Apartments can be better than mere boxes
Key schemes elsewhere offer lessons for the apartments Ireland needs
Le Corbusier’s Unité apartment block in Marseilles.
The Wave in Vejle, Denmark, by Henning Larsen Architects.
8 Spruce Street in New York, by Gehry Partners.
The Interlace in Singapore, by Ole Sheeren.
The Horseshoe housing estate in Berlin.
The CityLife project in Milan by Zaha Hadid.
De Kameleon in Amsterdam by NL Architects.
25 Verde in Turin by Luciano Pia.
Last September I travelled back to the 1920s – like the screenwriter in Woody Allen’s Midnight in Paris – but in my case to Berlin. The Horseshoe housing estate, named for an arc of apartments surrounding a natural pool, has become a Unesco world heritage site, and the original colours and plantings have been meticulously restored. You can rent a tiny house that looks exactly as it did in 1928, buy croissants at the local bakery and stroll around, greeting the neighbours as though you lived here. The apartments are modest in scale, but they are eagerly sought after, because this is a congenial community and an oasis of greenery in a grey, intimidatingly large metropolis.
I’m lucky enough to live in an even nicer apartment in Los Angeles, one of eight that Richard Neutra – an architect who began his career in Berlin – designed around a landscaped courtyard on a hillside in 1937. Money was tight in the Great Depression, and these apartments were inexpensively built, but the quality of their design drew creative residents, most notably Charles and Ray Eames. I live alone, but my neighbours feel like family.
Horseshoe was designed by two talented architects, Bruno Taut and Martin Wagner, as part of an ambitious, city-funded programme to rehouse the working population. My apartment cluster was built on spec by an architect who needed the rental income. Both are models of their kind that have enriched lives over several generations. Why are there so few others that provide as good a balance of privacy and community, well-planned interiors and leafy views?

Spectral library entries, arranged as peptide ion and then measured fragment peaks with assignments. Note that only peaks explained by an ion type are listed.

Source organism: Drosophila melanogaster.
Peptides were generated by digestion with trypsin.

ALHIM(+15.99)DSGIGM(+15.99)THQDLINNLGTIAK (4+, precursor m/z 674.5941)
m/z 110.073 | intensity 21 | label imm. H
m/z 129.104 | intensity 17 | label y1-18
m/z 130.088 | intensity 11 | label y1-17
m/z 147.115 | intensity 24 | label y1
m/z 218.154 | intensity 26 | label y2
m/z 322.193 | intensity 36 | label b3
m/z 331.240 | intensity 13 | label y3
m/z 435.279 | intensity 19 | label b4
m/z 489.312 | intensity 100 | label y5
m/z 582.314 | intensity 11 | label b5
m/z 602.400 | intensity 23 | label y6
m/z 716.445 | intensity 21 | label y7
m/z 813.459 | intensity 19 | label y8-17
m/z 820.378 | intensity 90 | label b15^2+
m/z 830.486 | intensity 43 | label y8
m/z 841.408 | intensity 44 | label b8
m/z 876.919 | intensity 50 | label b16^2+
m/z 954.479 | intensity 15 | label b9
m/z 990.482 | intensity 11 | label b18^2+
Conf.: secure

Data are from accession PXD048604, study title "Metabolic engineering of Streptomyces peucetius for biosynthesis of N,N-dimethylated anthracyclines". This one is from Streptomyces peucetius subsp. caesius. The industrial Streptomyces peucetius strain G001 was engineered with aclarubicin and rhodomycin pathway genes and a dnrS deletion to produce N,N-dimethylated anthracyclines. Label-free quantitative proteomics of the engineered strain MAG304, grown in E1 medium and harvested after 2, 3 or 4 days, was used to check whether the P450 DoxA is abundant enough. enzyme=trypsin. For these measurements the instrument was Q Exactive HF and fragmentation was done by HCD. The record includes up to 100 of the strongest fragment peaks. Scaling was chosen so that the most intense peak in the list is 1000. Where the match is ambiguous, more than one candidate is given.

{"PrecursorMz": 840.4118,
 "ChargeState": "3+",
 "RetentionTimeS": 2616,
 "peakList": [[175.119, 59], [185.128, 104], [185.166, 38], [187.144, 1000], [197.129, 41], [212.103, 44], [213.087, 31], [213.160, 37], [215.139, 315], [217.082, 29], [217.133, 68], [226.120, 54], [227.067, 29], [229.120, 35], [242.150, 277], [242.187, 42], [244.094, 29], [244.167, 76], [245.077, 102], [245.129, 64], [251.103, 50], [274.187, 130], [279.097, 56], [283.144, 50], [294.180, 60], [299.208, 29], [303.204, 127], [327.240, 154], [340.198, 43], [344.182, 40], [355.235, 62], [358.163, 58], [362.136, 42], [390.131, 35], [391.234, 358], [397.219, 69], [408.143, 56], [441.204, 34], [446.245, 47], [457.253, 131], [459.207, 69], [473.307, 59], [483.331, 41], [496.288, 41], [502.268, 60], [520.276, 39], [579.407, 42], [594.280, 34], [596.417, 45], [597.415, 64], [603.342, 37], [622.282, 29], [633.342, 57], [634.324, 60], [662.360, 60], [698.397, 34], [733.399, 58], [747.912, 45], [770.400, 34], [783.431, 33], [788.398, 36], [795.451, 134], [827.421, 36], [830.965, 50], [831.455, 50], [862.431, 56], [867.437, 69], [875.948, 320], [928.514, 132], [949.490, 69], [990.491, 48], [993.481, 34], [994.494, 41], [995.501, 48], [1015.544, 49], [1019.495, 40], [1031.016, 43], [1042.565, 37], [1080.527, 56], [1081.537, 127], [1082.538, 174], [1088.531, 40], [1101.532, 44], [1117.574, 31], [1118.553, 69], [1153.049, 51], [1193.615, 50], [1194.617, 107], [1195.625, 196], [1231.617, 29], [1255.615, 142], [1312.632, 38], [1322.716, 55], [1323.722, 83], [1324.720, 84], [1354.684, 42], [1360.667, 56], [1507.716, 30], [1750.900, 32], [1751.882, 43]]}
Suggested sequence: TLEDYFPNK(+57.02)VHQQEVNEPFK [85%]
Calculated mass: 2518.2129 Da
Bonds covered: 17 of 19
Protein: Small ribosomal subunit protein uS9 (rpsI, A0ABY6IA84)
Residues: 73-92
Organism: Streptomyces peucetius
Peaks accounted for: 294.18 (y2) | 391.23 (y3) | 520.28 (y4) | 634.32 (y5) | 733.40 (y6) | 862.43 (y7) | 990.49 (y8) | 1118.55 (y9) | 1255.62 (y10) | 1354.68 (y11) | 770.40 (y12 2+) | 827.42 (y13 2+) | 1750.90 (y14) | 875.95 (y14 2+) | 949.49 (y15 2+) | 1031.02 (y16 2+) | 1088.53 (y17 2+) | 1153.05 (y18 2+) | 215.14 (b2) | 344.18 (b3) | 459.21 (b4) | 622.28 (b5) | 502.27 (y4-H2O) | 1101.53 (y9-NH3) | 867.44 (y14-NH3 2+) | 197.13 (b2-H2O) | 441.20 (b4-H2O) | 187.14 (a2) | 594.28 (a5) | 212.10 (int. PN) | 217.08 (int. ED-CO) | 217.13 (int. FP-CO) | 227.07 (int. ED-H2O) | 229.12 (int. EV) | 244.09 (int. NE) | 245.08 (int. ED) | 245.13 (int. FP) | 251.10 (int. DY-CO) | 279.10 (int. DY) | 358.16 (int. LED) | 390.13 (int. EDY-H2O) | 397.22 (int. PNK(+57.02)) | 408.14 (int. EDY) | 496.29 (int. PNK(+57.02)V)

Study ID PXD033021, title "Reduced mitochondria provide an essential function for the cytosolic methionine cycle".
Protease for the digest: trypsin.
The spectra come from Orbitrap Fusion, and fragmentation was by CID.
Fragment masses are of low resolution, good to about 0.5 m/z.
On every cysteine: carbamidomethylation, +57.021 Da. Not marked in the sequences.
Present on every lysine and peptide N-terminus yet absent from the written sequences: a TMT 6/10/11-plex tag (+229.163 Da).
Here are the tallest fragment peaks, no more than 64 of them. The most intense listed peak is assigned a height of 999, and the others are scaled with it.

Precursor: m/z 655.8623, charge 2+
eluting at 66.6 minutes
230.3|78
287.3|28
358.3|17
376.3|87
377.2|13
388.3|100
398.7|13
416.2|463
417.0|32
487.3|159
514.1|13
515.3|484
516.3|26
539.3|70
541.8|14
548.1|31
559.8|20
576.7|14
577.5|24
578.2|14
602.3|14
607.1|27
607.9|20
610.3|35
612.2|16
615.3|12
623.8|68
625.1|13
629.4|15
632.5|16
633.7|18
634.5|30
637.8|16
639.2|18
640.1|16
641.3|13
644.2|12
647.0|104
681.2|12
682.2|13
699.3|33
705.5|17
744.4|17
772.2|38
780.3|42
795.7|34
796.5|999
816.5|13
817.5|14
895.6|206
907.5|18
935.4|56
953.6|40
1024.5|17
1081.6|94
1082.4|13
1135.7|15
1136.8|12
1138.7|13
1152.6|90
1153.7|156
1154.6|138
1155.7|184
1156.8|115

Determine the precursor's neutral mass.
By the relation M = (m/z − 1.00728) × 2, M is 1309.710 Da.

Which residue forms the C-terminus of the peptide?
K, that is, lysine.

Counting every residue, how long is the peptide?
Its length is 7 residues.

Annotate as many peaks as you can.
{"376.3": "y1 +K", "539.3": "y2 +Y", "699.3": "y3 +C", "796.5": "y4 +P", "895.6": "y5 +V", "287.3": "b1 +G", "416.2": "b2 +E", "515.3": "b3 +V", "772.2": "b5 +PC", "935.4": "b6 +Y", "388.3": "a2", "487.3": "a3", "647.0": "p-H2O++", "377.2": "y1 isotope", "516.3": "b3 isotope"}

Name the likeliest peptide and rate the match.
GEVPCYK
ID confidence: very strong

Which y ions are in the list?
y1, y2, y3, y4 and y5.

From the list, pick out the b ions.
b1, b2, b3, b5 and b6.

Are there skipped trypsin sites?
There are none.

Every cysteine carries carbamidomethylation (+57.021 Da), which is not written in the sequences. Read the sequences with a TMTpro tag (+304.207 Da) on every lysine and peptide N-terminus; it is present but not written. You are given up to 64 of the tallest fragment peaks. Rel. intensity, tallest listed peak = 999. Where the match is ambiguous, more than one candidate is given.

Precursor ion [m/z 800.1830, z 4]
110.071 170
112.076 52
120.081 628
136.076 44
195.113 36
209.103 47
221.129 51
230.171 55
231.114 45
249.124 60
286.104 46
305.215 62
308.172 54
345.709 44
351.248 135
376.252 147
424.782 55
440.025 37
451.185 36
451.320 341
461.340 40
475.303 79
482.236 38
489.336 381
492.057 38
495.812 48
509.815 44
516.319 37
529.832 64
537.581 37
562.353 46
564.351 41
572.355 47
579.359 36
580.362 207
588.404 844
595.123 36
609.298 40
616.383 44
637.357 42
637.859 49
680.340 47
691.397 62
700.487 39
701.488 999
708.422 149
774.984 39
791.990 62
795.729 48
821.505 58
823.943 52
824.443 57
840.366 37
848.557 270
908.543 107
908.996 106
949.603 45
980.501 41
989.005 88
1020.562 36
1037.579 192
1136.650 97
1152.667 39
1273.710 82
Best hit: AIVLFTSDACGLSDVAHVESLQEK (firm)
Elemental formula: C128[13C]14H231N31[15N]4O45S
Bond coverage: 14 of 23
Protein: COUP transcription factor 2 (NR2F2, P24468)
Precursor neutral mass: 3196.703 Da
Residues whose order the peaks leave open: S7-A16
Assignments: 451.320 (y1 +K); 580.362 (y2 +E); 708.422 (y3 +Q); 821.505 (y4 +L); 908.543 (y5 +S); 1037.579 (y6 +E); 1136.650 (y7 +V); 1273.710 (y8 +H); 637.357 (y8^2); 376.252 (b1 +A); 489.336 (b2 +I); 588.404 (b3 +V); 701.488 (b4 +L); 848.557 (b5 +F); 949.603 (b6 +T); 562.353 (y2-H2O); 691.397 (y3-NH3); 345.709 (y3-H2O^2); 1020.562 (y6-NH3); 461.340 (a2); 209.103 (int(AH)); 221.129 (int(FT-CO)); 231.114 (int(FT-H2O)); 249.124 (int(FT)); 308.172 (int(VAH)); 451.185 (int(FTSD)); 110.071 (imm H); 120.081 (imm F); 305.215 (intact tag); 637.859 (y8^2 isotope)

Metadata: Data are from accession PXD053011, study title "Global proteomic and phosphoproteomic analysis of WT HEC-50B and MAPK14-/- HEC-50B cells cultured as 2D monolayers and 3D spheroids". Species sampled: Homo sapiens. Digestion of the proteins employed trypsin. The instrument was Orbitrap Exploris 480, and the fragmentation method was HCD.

Nearly two-thirds of the world’s population live in cities, where the price of houses and building plots are soaring. There’s an urgent need to build many more apartments – to relieve an acute shortage of housing, use scarce land more productively, save the energy wasted on long commutes and revitalise inner cities. From Sydney to Los Angeles, young people are moving back into urban centres and giving them a fresh jolt of energy. They view suburbia as a backwater, neither city nor countryside, dependent on the car, and increasingly isolated by traffic congestion. Sadly, just as the demand for apartments is growing, the supply and quality are lagging.
We’ve lost the spirit of idealism that briefly flourished after the two world wars, in Europe and even in the United States in the 1950s. Then, governments, local authorities and non-profit housing associations hired the best talent to design humane, affordable apartment blocks and estates, often on a huge scale. They felt an obligation to repair the ravages of war and rehouse slum dwellers.
In retrospect we can see that they over-reached. Thriving communities were displaced by urban renewal, tower blocks were poorly maintained and became vertical slums, and the exodus to suburbia impoverished city centres. But the best work of those eras has been renewed and updated to become even more desirable – from the 2,800-unit Cité du Lignon in Geneva, to Park Hill in Sheffield, and Le Corbusier’s Unité in Marseilles.